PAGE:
One thing Cross Duel has from the outset over Duel Links or Master Duel is the variety of game modes. With ranked duels, pitting you against three random players, tag duels, with a split field for 2v2 battles, and raid duels, which put all four players against a powerful AI opponent. Raid modes have made their way into Duel Links over time, but they still feel like a solitary experience that alludes to cooperative play in that game, whereas in Cross Duel you can really work together to secure a tough raid victory, and that makes all the difference.
If you didn’t notice my bias from that last paragraph, raid duels are currently my favourite. Ranked duels are up there too, but as I’m still learning the mechanics I’ve found myself on the end of a few beatings from those who I’m thinking pre-registered and have had months of practice. At least that’s what I’m hoping, otherwise I’m going to have to spend a little time repenting at the altar of The Winged Dragon of Ra.
One of the nuances we’ve only seen Konami flirt with in Duel Links is skills, though in Cross Duel each skill is relative to a card rather than a duellist, meaning you can stack up to 20 skills in a deck through the monster customisation menu. This might seem a bit gimmicky, or at least it did to me at first, but I soon realised that the variety in these skills adds a layer of strategy where you have to guess what effect they might carry, rather than knowing what you’re dealing with when someone summons an effect monster in essentially every other format of the game.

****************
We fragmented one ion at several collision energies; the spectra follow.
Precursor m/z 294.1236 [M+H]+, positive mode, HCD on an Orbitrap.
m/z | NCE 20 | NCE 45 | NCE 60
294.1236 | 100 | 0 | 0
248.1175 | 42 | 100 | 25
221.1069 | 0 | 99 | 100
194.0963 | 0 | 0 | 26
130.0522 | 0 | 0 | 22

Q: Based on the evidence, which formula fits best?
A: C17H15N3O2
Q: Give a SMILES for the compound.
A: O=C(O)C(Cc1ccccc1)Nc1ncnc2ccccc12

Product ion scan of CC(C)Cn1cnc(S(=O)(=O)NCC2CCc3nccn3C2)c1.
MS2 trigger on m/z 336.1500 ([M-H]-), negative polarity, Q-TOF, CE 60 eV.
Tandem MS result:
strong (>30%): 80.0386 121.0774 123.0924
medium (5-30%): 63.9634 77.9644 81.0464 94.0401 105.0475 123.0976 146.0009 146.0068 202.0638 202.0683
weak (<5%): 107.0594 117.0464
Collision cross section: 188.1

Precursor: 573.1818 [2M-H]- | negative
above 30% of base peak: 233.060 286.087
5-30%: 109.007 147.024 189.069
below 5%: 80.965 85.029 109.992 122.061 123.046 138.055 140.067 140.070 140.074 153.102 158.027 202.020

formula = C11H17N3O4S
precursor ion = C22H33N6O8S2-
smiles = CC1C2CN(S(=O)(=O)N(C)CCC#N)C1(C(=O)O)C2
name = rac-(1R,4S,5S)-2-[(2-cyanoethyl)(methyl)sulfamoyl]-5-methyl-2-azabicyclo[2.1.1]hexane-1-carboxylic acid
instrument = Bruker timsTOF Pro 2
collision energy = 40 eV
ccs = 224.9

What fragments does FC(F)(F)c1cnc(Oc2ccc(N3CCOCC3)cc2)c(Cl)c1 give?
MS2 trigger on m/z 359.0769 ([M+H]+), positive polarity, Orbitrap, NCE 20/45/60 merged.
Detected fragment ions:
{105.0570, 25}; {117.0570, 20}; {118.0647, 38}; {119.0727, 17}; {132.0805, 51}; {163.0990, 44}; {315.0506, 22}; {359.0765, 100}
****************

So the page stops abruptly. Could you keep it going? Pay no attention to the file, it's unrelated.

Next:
Admittedly, for someone who has played various versions of the base Yu-Gi-Oh! card game format, some of the changed card mechanics, like skills and the new one-copy-per-deck rule, felt a little alien at first. I can hardly blame this on the game though, as the snappy tutorials you have to go through in your first 20 minutes bring you up to speed on all the essentials, it’s just I’m a creature of habit. What I can say is that when you do get to grips with things, a successful combo or turn execution feels just as good as it does in the base game.
Going into the game for the first time, Cross Duel might sway you depending on what kind of duelist you are, as it isn’t the tactical juggernaut that the core card game is, and it probably will never evolve into that. Like I said earlier, successful combos still feel engaging, but the 500-second turns of Master Duel could take up almost an entire game of Cross Duel, and this will be a good thing or a bad thing depending on how much you enjoy endless card combos over quick turnovers.